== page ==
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P. 29-31 /

The probability of obtaining a correct and representative result inallergen analysis


Corresponding author*
Eurofins CTC GmbH, Stenzelring 14b, 21107 Hamburg, Germany


With most countries having implemented regulations on labelling of allergens in food products, allergen analysis has become a lucrative venture for many laboratories globally. And after all, undeclared allergens are the number one recall reason for food products in the USA, and play a major role in the European Rapid Alert System (RASFF). Laboratories often use commercially available ELISA and PCR assays for convenience. A closer look reveals that not all assays are equal and performance varies significantly depending on matrix and assay used, which ultimately impacts on the reliability of the result. Mass spectrometry, a technology that has already been used for years in pesticide and mycotoxin analysis, has recently also been adopted for allergen analysis and generally shows better sensitivity and higher specificity over existing assays, in particular in processed matrices containing egg, milk or soy, thereby improving the reliability and robustness of results. Assays are, however, only one aspect of the complete method and the way sampling at the factory site is done has a significant impact on how representative a sample and therefore the result obtained by the laboratory is. The manuscript reviews all these aspects and gives examples where methods have shortcomings and how the trueness of the result can be improved.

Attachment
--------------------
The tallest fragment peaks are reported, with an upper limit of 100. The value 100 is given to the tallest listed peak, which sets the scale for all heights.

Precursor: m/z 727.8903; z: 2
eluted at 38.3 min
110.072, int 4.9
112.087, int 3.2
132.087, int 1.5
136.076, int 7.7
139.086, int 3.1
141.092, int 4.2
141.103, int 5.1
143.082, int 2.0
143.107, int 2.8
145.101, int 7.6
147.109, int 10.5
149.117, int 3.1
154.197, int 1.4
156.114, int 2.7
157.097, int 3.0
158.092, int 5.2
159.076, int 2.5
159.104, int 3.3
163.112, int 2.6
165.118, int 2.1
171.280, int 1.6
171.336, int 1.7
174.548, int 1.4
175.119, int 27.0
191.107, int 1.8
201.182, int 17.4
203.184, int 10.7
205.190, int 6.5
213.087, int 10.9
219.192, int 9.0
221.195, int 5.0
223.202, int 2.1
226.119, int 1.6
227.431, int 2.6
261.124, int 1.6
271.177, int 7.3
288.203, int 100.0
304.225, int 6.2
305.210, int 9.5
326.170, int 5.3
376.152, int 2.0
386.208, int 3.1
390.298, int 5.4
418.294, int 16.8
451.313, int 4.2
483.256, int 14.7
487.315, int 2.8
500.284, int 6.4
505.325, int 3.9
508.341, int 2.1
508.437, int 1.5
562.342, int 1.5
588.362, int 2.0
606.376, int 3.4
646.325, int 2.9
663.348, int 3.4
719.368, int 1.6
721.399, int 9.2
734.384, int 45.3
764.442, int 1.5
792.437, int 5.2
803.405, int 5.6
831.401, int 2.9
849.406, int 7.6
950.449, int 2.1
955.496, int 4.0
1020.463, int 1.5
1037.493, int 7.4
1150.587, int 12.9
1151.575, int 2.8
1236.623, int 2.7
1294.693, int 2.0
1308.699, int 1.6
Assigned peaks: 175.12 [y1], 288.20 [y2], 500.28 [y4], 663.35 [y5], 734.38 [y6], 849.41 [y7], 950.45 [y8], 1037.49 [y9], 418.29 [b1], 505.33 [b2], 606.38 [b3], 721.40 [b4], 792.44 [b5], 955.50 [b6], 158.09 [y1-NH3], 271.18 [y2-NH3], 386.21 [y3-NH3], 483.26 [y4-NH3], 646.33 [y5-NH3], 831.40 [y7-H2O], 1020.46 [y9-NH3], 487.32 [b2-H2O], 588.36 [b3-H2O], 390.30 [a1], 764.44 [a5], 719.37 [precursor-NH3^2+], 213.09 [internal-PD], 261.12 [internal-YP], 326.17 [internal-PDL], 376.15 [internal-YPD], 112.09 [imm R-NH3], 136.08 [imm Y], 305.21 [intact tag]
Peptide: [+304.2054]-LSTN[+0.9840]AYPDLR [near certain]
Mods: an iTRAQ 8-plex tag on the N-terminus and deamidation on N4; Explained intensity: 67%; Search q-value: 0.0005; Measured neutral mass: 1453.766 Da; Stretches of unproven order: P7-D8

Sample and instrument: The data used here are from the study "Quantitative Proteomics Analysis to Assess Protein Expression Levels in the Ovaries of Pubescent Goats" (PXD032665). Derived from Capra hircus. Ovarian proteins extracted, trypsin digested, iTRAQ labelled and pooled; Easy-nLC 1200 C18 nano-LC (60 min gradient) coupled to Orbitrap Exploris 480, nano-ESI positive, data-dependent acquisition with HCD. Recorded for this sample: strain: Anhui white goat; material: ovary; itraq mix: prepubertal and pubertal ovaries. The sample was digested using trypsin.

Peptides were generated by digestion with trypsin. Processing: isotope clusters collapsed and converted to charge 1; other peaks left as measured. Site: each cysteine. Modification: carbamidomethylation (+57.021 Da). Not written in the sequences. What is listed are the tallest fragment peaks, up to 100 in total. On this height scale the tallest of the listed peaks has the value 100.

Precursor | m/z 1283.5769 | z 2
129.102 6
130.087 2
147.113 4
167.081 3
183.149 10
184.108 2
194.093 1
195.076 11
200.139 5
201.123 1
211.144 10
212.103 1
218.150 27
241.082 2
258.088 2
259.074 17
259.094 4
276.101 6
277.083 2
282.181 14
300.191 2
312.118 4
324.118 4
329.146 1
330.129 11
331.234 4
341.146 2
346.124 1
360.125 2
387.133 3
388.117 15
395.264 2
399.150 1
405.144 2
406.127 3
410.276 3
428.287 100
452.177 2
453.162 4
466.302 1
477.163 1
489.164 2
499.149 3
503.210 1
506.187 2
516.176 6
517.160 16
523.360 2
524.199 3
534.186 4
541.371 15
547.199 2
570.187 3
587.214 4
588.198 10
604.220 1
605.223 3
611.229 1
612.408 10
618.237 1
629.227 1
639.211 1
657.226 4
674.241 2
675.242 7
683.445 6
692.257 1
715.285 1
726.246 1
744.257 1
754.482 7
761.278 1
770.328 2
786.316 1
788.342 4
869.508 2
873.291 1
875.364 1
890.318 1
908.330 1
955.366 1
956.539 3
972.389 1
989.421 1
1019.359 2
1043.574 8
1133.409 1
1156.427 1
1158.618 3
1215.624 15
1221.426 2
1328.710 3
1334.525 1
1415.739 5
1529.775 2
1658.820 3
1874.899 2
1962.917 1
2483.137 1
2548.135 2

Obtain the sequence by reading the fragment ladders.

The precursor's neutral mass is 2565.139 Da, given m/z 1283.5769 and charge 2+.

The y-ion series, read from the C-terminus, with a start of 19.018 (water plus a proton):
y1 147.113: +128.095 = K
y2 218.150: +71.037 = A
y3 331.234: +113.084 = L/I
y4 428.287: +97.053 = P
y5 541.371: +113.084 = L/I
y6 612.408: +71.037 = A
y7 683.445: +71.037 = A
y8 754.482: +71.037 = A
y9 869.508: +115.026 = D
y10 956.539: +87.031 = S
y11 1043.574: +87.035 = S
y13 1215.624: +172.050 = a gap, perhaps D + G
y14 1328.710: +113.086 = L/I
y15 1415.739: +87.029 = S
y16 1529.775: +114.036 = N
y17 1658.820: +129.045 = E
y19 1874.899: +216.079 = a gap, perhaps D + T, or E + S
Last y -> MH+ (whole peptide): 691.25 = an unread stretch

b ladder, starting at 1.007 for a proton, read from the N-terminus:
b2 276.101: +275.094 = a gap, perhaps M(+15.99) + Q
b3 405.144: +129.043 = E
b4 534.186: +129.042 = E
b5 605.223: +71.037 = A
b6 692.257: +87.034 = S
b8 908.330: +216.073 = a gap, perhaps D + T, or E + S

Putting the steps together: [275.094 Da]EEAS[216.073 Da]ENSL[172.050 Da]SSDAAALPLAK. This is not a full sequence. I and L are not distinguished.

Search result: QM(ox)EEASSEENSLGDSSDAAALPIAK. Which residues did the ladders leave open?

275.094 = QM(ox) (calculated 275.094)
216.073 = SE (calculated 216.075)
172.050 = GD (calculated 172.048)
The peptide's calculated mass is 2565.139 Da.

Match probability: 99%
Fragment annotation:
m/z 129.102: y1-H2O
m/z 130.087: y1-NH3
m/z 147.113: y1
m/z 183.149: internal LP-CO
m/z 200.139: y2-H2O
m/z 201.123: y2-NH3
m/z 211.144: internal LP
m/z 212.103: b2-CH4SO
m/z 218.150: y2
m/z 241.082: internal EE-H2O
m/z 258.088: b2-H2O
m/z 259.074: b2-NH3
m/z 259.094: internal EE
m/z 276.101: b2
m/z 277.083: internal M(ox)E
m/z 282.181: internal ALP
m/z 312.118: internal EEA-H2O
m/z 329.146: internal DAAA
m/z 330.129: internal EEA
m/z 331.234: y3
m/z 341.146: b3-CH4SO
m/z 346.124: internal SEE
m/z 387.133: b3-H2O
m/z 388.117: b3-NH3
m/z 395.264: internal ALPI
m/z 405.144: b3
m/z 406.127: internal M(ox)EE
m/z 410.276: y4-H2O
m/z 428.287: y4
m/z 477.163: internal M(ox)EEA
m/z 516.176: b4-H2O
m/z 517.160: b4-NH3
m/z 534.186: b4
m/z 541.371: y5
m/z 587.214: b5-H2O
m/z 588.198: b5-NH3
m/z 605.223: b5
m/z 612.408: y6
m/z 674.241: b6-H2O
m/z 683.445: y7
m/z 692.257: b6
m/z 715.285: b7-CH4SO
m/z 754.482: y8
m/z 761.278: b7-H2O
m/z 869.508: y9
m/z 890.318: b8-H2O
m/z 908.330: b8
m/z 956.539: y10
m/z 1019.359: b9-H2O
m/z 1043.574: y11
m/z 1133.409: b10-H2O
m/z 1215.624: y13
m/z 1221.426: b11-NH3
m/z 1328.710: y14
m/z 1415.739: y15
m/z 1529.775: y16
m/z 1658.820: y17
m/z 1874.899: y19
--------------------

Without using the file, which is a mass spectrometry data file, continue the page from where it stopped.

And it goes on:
Antibody-based analysis has been an established technology for many years. Already in the 60s, people used Ouchterlony and Western Blot for the detection of antigens of interest (1, 2). These tools were mainly used in universities rather than contract or enforcement laboratories. While these technologies worked in many cases, they were cumbersome and not very useful for routine applications or high throughput analysis - like it is often demanded these days.
To facilitate easy handling and high volume analyses, many research facilities working with antibodies as diagnostic tools, switched to 96-well microtitre plates. When allergen detection and quantification moved from research facilities into routine food and feed laboratories in the 90ies, commercial ELISA kits (based on the microtitre plates) were produced for convenient handling in the routine laboratory.
The main component of ELISA kits are antibodies and are tested more or less extensively for their specificity, sensitivity and robustness. The assays typically come in one of two formats: plates are coated either with the antibodies (sandwich assay) or ...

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